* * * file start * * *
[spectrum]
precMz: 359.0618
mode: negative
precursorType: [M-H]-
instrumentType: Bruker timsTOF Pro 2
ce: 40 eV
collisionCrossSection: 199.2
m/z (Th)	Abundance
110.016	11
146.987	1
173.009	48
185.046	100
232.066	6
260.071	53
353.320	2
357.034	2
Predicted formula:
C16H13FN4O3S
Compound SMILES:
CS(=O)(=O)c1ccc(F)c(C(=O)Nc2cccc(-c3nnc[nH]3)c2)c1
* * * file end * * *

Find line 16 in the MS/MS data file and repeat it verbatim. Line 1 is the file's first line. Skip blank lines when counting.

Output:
357.034	2